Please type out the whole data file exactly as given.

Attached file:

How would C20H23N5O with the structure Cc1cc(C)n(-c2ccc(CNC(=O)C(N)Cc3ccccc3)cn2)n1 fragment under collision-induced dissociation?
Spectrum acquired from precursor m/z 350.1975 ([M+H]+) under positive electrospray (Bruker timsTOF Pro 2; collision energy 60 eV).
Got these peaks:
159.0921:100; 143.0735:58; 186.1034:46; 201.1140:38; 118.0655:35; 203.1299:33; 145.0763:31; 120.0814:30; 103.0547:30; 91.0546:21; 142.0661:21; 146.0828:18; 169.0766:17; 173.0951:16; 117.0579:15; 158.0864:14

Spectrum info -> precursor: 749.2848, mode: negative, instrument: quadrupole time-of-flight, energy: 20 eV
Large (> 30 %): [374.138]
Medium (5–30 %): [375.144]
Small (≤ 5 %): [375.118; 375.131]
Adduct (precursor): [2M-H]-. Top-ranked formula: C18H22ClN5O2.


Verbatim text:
How would C20H23N5O with the structure Cc1cc(C)n(-c2ccc(CNC(=O)C(N)Cc3ccccc3)cn2)n1 fragment under collision-induced dissociation?
Spectrum acquired from precursor m/z 350.1975 ([M+H]+) under positive electrospray (Bruker timsTOF Pro 2; collision energy 60 eV).
Got these peaks:
159.0921:100; 143.0735:58; 186.1034:46; 201.1140:38; 118.0655:35; 203.1299:33; 145.0763:31; 120.0814:30; 103.0547:30; 91.0546:21; 142.0661:21; 146.0828:18; 169.0766:17; 173.0951:16; 117.0579:15; 158.0864:14

Spectrum info -> precursor: 749.2848, mode: negative, instrument: quadrupole time-of-flight, energy: 20 eV
Large (> 30 %): [374.138]
Medium (5–30 %): [375.144]
Small (≤ 5 %): [375.118; 375.131]
Adduct (precursor): [2M-H]-. Top-ranked formula: C18H22ClN5O2.